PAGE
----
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Young Italian workers are among worst paid in Europe
Italy: no country for entry-level workers. Photo: Kailash Gyawali/Flickr

Young Italian workers are among worst paid in Europe

The Local · 17 Feb 2016, 12:13

Published: 17 Feb 2016 12:13 GMT+01:00

At least that's according to a report by the UK-based business adviser, Willis Towers Watson.

The 2016 Global 50 Remuneration Planning Report ranked the average salaries paid for full-time, entry-level jobs - those usually aimed at recent graduates or people who have recently finished specific training courses.

Among the 15 western European nations ranked, Italy came last – paying an average gross salary of €27,400 a year.

The figure marks a stark contrast with Switzerland, which ranked in first place, paying an average pre-tax salary of a whopping €83,600.

Italy's closest counterparts were Spain, where entry-level workers can expect to take home €30,700, and France, where average earnings were slightly better at €33,400.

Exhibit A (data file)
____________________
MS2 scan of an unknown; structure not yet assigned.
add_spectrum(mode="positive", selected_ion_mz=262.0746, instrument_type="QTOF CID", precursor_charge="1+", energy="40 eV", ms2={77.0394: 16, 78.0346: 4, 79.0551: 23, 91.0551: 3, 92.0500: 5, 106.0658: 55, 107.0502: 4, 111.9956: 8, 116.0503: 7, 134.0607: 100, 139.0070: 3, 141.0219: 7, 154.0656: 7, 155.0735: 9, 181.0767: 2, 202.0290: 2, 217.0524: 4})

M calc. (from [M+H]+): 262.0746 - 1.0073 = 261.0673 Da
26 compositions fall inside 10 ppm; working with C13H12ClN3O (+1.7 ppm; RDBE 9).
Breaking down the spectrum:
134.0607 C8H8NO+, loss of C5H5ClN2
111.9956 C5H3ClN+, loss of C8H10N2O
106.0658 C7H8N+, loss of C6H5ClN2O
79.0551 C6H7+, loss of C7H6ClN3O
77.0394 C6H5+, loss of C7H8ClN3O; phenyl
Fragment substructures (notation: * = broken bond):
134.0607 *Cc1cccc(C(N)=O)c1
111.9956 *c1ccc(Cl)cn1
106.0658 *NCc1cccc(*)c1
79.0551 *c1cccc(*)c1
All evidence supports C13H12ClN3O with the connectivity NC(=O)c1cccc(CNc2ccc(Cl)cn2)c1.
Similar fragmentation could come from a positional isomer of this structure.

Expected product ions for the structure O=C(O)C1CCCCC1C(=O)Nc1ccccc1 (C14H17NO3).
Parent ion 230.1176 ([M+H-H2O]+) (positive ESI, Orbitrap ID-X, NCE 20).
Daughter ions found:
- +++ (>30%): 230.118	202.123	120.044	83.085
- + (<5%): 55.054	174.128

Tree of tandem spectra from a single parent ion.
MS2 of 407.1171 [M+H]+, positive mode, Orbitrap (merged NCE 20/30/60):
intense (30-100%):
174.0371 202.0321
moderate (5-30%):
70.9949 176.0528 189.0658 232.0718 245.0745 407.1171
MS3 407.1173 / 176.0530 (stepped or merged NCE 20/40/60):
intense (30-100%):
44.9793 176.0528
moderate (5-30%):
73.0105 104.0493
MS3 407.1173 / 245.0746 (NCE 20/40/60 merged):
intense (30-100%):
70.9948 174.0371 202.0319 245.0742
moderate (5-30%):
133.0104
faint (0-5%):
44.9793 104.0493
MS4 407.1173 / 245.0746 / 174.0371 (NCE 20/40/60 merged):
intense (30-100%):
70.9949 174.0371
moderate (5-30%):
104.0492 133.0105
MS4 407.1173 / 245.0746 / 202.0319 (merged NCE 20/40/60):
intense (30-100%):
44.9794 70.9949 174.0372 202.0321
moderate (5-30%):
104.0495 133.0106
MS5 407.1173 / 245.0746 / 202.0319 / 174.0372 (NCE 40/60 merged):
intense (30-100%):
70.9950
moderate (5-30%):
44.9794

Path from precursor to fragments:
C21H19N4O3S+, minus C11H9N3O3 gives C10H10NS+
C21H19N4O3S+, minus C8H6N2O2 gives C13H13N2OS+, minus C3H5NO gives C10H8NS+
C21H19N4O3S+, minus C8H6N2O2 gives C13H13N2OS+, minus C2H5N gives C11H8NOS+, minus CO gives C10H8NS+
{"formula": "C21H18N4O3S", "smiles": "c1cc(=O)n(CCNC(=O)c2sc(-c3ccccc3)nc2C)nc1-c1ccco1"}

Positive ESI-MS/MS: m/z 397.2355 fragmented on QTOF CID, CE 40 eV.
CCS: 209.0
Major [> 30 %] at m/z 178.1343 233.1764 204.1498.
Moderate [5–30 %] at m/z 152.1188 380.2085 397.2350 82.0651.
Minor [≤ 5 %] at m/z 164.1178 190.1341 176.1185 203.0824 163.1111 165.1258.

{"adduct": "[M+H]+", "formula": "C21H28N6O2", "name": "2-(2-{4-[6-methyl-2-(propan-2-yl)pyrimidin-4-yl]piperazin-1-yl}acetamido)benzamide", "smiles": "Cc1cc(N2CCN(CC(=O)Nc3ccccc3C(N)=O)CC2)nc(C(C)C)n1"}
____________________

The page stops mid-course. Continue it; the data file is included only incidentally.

After the Swiss, the Danes were the next most handsomely paid – taking home an average of €51,400 a year. Germany and Norway came fourth and fifth, respectively, with average salaries of €45,800 and €45,800 a year.

Italy's inability to pay its young workers competitive wages is one of the key factors driving the 'brain-drain'.

Story continues below…

Every year thousands of skilled Italians leave the country, enticed by the higher wages and better opportunities on offer abroad.

But it's not all doom and gloom. Those who stay – and manage to find a job - see their earnings increase considerably as their career progresses, according to the report.

In terms of net salaries paid to workers in middle-management positions, Italy was ranked a more respectable 11th place out of the 15 countries – with average gross salaries of €70,900 per year.

That's higher than wages paid for similar roles in northern European powerhouses Sweden (€68,300) and Finland (€64,100).
 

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